Google makes Privacy Sandbox generally available in Chrome

Google LLC is broadly rolling out key components of Privacy Sandbox, a software toolkit designed to reduce the amount of data that online advertisers collect about users. 

The company announced the launch on Thursday. The Privacy Sandbox components included in the rollout are now generally available for Chrome users.

Historically, brands delivered personalized ads to consumers using third-party cookies. Those are files that are installed on users’ computers to collect data about their browsing habits. Brands analyze that browsing data, determine what topics a user is interested in and personalize their ads accordingly.

Privacy Sandbox likewise enables brands to determine consumers’ areas of interest. However, the technology does so without providing access to users’ browsing histories as third-party cookies do. According to Google, the result is improved consumer privacy.

The first Privacy Sandbox component that became available in Chrome this week is called Topics. It’s responsible for determining users’ areas of interest without disclosing their browsing habits to advertisers. The other components, in turn, focus on tasks such as helping brands analyze how ad clicks lead to e-commerce purchases.

One reason why the components’ rollout this week is significant relates to their application programming interfaces, or APIs. Now that the components are generally available, the APIs are not expected to change significantly. That means they will be easier to deploy for advertisers hoping to adopt Privacy Sandbox.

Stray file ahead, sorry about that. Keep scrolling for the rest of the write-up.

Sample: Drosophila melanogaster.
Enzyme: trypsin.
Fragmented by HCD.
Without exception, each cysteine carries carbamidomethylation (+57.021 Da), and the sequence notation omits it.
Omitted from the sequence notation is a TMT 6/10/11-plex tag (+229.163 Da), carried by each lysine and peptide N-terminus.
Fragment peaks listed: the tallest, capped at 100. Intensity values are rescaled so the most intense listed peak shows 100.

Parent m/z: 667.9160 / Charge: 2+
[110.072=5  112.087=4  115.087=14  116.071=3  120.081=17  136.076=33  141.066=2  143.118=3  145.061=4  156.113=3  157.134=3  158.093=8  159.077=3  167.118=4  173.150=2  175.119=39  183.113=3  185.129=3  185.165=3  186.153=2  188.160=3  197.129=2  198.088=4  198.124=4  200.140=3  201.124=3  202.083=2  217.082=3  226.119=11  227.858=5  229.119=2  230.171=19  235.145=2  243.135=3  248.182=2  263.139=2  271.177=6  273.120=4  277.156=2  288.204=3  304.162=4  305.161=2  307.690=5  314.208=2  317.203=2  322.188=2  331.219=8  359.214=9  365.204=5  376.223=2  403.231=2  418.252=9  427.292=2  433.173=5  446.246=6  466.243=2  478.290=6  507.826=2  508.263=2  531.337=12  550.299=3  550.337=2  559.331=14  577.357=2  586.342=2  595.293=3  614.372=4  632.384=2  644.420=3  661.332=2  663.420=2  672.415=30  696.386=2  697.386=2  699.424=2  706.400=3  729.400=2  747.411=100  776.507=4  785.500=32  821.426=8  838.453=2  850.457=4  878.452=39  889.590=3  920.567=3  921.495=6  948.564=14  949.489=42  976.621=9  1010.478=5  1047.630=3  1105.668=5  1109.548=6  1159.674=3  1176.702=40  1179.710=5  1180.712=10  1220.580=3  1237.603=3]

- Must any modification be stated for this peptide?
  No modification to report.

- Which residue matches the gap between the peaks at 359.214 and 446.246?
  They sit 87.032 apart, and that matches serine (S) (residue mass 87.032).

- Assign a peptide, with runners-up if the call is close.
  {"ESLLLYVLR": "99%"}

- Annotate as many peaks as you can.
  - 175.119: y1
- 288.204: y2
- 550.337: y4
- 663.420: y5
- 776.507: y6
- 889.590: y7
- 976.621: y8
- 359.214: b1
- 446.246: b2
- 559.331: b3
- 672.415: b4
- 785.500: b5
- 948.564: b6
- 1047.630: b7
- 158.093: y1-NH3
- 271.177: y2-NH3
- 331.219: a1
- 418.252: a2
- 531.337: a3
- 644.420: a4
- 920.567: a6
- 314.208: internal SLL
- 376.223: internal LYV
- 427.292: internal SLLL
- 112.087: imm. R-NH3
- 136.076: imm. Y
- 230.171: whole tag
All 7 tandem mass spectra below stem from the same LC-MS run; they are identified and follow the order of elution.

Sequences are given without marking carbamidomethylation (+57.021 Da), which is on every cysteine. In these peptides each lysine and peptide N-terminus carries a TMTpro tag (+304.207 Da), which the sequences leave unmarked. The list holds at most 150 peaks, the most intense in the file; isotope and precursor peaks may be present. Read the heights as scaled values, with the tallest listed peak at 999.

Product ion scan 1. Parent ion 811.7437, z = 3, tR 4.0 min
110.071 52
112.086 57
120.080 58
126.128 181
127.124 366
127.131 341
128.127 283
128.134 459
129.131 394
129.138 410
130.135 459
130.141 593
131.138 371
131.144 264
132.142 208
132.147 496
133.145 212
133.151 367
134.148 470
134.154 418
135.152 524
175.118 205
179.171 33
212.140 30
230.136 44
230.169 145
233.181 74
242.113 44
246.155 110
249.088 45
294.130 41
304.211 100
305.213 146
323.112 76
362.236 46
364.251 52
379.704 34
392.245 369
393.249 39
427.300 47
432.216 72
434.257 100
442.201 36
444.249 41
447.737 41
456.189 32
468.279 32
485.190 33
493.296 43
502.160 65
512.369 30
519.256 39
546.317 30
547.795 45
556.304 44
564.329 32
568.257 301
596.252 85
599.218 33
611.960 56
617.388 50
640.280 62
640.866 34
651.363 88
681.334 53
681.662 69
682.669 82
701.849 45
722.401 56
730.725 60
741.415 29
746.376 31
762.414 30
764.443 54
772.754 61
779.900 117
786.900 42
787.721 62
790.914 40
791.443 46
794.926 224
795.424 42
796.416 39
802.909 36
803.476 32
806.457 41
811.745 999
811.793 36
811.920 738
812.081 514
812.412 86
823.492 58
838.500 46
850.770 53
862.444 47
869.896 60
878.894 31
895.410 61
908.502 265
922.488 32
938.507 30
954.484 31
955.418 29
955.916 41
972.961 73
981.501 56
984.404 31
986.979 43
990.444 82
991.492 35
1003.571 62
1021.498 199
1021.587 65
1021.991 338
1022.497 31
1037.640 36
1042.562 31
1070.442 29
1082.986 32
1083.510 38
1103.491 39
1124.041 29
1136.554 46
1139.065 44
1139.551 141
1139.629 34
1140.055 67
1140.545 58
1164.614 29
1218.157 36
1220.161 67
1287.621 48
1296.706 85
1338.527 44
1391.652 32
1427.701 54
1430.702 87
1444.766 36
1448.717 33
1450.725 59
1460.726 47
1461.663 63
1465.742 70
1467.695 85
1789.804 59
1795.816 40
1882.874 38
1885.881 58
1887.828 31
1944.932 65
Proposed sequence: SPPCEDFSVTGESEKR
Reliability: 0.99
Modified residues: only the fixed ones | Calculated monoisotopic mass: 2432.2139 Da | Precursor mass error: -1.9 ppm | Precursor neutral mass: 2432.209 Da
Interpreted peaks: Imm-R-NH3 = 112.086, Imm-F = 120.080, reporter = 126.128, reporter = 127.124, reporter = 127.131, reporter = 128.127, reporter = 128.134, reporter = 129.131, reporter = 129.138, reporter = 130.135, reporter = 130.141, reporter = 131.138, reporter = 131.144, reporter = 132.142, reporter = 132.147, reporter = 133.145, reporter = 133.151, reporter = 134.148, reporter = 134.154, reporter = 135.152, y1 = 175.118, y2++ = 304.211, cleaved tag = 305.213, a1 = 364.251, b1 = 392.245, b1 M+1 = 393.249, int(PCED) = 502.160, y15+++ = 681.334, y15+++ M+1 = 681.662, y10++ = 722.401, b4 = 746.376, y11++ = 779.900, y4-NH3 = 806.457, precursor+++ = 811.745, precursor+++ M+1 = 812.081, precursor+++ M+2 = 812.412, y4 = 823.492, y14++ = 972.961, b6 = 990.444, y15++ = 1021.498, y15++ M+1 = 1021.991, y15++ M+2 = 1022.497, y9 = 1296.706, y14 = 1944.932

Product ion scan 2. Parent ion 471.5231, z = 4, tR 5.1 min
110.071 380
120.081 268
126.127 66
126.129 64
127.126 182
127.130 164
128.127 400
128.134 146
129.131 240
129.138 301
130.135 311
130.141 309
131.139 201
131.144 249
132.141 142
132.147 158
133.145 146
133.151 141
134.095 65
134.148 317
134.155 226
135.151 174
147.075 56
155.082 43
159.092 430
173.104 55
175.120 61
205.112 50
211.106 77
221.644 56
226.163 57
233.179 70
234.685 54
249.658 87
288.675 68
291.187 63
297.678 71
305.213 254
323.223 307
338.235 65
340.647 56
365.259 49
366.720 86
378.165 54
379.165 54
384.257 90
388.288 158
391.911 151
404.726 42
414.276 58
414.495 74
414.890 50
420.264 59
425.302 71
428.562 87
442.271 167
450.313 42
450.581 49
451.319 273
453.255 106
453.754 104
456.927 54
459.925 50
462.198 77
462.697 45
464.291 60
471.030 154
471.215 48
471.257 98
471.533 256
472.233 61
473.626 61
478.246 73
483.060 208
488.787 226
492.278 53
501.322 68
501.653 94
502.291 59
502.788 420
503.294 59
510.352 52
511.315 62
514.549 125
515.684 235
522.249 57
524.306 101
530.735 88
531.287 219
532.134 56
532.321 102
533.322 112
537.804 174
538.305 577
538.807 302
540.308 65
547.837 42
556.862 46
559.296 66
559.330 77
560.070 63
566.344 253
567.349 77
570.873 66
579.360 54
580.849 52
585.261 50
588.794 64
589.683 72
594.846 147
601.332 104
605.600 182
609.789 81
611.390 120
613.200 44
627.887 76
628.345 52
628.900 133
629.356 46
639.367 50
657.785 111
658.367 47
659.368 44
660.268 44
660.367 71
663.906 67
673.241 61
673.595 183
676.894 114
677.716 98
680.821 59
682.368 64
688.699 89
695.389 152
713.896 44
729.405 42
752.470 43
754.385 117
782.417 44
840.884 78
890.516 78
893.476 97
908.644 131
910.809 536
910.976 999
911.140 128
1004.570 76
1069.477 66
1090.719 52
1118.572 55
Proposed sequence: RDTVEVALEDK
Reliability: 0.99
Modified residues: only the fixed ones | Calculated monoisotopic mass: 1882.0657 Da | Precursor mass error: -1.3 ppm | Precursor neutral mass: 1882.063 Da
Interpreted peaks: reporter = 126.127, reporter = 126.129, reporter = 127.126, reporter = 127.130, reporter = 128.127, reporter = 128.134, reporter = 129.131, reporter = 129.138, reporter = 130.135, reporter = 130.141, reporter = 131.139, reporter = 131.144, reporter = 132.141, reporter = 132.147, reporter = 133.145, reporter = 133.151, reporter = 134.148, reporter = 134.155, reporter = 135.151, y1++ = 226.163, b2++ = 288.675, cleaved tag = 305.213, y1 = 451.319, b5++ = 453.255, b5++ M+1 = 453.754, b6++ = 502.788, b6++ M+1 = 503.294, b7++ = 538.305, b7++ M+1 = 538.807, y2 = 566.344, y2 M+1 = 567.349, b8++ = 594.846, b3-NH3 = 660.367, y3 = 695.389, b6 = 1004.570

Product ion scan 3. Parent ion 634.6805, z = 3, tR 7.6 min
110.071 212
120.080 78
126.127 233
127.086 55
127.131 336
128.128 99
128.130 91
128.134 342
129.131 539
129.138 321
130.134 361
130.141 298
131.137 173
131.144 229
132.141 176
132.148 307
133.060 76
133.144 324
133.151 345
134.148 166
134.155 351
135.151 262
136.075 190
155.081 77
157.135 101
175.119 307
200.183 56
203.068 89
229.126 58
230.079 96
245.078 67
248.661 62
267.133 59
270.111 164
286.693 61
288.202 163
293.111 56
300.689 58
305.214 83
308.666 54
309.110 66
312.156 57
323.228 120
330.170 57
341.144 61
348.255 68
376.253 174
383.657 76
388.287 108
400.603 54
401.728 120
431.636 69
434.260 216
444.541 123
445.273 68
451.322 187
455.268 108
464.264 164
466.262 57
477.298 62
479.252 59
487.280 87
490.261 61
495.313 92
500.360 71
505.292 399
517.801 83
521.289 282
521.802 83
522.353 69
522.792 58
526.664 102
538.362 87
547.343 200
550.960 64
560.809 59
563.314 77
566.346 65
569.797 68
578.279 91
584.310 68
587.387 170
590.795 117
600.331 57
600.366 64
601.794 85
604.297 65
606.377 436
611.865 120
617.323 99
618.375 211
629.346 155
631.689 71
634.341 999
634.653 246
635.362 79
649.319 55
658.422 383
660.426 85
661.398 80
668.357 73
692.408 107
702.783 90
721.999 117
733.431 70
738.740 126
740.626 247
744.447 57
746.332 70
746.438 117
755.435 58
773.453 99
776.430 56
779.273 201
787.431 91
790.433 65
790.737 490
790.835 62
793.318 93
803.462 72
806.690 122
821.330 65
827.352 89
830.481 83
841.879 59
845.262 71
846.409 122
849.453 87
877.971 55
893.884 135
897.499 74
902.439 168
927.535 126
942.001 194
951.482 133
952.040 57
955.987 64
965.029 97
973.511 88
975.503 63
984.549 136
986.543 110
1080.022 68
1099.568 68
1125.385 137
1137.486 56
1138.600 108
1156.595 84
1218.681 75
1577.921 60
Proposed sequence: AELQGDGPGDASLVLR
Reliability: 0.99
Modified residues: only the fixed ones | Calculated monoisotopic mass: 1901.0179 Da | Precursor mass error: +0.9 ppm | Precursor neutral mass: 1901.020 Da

“General availability means the Privacy Sandbox technologies are in a stable state, and ready for scaled use by advertising solutions to support key business use cases,” Anthony Chavez, vice president of Privacy Sandbox, wrote in a blog post. “Companies integrating the Privacy Sandbox APIs into their solutions can now scale their deployment and testing to assess readiness for the planned deprecation of third-party cookies in Chrome.”

Google is rolling out the APIs alongside new privacy controls for Chrome. According to the search giant, the controls will enable consumers to manage what data Privacy Sandbox collects about their areas of interest. Consumers are also gaining the ability to block websites from using the technology to deliver ads. 

In parallel with its effort to broadly roll out Privacy Sandbox, Google plans to end Chrome’s support for third-party cookies. It will implement the change in phases.

First, Google plans to release a tool that will allow advertisers to test how the deprecation of third-party cookies may impact their operations. In the first quarter of 2024, Google will proceed to end third-party cookie support on 1% of Chrome installations. The company plans to roll out the change to all Chrome installations in the second half of 2024. 

Image: Google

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